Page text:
I recently found this photo and it got me thinking about the situation of installing Digital Art. I mentioned Discontinuum in an earlier post about the background of Ocean of light, things moved so fast since then that some times interesting Ideas get left behind or on the kerb. Its definately a concept worth revisiting.
This particular Installation was an odd experience, setting up a digital art work in a catholic church in Engien les Bains in Paris, where Amelie was supposedly set. After you have left these locations sometimes you forget all the time spent with your head buried in code or working out the logistics in the strangest of locations. The installation invoked a lot which i wasn’t expecting. We’ve set up a ton of these things but for some reason setting up in a church changed the landscape somewhat despite our tendency to remain objective about our work. It was a digital Art festival called Bain Numerique, 2009, more about it on the squidsoup blog. Discontiuum as an interactive piece is quite straightforward, your image is taken and played back to you fragmented over time and space through the physicality of the LED grid, the location in this instance did distort the project. Not a big fan of churches, and our presence there seemed to get a mixed reaction. Most people, in general, were intrigued, but a few found our presence bit challenging which at times left me feeling a little at a loose end attempting to justify in French what we were doing, when I can hardly find the words to justify any of this in English. We found ourselves asking questions that we rarely ask, as they are not so relevant to our process. This resulted in taking a more figurative/narrative route by including recognisable imagery from the stained glass within the church. It helped this potentially invasive technological instrument seem more compliant to its traditional and visually established environment.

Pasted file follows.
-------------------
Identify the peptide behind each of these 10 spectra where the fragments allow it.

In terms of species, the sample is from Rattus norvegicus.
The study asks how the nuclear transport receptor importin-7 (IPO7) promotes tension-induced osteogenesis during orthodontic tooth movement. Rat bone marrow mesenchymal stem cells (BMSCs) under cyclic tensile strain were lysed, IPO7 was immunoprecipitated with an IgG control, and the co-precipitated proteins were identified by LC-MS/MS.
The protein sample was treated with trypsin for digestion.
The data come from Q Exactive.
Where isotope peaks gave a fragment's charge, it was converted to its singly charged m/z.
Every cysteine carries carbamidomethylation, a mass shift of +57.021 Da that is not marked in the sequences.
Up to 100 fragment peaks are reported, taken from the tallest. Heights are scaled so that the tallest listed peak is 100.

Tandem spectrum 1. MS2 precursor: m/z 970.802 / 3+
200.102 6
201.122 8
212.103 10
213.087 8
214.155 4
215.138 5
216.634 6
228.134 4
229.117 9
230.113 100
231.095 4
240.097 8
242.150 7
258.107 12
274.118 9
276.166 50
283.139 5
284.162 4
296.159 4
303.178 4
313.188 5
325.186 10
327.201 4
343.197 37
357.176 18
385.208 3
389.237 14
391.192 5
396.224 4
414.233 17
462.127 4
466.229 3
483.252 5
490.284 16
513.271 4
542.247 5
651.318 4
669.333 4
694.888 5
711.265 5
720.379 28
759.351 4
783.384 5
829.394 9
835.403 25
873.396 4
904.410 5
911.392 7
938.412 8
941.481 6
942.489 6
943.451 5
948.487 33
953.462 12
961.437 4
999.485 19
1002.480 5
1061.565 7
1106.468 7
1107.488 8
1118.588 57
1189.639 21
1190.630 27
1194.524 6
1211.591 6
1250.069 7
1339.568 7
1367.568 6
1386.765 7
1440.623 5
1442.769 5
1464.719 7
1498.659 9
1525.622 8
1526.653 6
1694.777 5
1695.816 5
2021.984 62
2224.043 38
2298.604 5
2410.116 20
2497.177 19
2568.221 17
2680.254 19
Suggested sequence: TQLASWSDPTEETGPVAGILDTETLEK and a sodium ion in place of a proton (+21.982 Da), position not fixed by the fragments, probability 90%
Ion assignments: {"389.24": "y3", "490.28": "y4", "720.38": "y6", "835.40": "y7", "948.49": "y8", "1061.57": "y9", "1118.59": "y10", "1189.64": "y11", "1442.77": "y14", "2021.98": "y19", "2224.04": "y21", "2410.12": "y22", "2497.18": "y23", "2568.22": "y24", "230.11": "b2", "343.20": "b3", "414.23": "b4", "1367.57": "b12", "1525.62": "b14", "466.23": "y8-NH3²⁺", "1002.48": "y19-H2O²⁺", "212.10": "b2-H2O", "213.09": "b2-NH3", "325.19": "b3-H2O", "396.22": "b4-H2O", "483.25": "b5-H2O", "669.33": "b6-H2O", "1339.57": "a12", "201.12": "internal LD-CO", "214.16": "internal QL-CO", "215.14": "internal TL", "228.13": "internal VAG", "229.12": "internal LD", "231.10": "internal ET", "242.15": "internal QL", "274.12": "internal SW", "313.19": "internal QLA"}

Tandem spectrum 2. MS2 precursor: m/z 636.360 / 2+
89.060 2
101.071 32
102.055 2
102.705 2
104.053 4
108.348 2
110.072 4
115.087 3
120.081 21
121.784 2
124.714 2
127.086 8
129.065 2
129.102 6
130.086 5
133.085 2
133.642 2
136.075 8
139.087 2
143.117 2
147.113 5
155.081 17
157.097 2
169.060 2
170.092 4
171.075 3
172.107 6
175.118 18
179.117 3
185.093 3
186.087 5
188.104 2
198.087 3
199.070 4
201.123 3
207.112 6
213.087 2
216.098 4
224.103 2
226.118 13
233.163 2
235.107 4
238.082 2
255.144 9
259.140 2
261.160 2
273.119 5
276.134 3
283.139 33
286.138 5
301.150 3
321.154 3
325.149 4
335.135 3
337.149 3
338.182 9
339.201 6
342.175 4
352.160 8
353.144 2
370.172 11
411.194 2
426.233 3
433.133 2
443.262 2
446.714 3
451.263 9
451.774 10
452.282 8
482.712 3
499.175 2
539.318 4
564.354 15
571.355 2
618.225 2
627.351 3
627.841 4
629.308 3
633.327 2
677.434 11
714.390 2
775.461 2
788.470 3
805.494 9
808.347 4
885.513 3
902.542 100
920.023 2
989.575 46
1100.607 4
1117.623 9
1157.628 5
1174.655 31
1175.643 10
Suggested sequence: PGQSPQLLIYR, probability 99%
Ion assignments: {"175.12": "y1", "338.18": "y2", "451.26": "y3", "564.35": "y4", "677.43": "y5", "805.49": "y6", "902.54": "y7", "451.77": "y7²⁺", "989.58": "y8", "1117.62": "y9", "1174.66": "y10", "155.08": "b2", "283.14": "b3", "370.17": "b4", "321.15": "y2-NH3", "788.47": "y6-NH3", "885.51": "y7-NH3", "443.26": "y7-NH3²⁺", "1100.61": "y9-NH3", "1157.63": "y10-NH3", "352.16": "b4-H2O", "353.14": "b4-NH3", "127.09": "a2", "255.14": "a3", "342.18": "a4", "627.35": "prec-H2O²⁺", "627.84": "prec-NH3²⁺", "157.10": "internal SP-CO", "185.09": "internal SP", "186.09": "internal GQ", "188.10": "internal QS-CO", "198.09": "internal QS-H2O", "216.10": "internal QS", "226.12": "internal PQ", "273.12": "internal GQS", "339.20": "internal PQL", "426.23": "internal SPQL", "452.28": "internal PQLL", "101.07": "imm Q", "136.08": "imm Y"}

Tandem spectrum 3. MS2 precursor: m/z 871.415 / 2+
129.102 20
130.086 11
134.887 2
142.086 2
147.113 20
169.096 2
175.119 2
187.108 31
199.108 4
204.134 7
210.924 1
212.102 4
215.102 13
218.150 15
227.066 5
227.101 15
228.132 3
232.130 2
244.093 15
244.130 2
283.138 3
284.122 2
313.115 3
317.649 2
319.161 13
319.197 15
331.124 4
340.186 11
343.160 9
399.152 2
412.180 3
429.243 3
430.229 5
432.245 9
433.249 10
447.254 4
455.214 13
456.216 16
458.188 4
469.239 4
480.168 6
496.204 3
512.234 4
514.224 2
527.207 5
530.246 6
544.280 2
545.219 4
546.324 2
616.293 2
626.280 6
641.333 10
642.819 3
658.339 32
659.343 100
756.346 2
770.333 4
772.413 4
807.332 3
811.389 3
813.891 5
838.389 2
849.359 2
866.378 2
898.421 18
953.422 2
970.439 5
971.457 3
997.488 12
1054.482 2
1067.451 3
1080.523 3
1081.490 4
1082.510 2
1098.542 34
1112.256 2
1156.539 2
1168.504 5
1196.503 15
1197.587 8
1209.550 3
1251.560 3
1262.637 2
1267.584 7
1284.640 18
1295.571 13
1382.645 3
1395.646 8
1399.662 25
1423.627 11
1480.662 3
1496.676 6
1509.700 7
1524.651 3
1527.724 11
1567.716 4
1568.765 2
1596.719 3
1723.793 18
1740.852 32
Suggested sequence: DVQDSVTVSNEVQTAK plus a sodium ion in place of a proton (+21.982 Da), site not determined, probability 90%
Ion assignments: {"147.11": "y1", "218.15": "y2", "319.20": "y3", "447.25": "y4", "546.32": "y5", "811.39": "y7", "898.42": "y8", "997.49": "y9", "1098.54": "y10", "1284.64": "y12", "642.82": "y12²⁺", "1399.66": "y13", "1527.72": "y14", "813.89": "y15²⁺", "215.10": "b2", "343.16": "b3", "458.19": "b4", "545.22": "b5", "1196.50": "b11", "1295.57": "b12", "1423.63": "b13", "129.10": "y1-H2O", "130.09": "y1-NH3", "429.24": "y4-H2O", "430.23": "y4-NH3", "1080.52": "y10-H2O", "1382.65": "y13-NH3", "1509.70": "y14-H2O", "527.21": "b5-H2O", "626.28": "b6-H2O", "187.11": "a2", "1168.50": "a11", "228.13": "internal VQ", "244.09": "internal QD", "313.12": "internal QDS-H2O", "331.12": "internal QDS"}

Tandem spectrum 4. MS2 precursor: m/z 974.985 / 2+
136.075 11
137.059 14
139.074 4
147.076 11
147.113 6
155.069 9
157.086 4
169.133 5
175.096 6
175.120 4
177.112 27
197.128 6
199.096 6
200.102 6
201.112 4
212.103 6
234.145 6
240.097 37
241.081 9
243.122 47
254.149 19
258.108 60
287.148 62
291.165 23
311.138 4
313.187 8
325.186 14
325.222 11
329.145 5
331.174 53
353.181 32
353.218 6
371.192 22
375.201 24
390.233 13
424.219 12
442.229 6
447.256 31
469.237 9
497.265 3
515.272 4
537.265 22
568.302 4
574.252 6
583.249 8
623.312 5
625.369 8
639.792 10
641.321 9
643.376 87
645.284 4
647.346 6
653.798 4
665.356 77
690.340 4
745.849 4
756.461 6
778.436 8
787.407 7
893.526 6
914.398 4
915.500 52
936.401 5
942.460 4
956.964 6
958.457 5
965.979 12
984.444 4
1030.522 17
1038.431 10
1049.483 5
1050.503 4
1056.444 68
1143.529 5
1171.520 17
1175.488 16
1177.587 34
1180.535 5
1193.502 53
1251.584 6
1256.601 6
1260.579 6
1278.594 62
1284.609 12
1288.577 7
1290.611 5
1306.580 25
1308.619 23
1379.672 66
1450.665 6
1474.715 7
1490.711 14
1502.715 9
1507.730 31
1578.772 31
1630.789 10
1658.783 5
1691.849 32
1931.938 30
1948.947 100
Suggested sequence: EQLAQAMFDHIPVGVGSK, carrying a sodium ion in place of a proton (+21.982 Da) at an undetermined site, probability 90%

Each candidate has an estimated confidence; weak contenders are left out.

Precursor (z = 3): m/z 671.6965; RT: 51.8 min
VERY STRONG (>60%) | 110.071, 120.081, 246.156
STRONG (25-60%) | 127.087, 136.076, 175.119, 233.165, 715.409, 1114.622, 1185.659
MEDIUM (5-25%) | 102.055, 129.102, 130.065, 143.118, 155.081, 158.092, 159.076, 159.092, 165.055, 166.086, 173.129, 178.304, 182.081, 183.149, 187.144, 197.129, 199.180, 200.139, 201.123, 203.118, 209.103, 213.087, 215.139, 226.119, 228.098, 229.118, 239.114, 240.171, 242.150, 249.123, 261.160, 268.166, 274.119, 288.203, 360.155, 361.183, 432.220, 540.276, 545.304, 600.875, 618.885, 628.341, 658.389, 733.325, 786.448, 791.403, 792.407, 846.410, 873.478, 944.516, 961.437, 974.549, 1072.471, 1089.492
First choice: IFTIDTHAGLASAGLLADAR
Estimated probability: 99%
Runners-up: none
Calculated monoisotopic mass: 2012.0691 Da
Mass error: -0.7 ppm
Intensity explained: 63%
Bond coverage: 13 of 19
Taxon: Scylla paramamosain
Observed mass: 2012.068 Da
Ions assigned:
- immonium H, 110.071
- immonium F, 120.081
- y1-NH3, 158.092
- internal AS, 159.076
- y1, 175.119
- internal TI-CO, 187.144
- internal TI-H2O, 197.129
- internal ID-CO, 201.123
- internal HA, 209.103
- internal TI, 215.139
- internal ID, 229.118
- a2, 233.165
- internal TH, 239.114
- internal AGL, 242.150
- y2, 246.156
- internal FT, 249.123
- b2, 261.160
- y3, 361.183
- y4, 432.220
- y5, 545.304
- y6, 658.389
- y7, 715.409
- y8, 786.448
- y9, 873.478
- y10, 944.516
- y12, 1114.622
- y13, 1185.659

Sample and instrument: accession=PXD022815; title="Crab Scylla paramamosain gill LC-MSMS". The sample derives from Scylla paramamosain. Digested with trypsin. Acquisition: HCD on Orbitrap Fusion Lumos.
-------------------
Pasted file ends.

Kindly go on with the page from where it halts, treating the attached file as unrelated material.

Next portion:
As usual we had other things to think about, we also had to set up a trio of ghosts using the French character set. After a load of baguettes, some loss of patience and a bit of over priced beer, we got it all ready in time for the show. It was all such a whirlwind I had almost forgotton about it all until more recenly browsing through iPhoto. When the event happened ite surprised us how many people were there. This was mainly due to the antics of body>data>space that led a gathering through out most of the exhibits across Engien and generally contributed to the overall madness.
Here is the video Ant put together for Discontinuum:
Discontinuum derived from on of our experiments from the previous year when we had spent an intensive weekend in the foyer of the TechnoPark in Zurich with the sole purpose of seeing what visual, spacial and aesthetic qualities we could achieve with the Baby Nova. One of the routes we took, that we were keen to explore further, was reconfiguring a realtime image from a webcam into the cubes space, where I created a virtual representation of the cube and from it’s 3d images mapped the pixel colours of the realtime image to the locations of the LEDs. I wasn’t t really sure what to call this process, but it was suggested that the image was being projected onto the cube, which is kind of true in a virtual and conceptual sense, but considering each LED “projects” it’s own light outwards rather than being projected upon this is an interesting paradox. A kind of virtual/real space inverse projection. Considering all the work we had done with interactive virtual 3d and stereoscopic projections to this point, it certainly felt like we were moving in the right direction.
in this particular installation we took still imagery from the church, mainly the amazing stain glass windows and intermittently inverse projected them from various angles stopping at the angle where the camera input originated.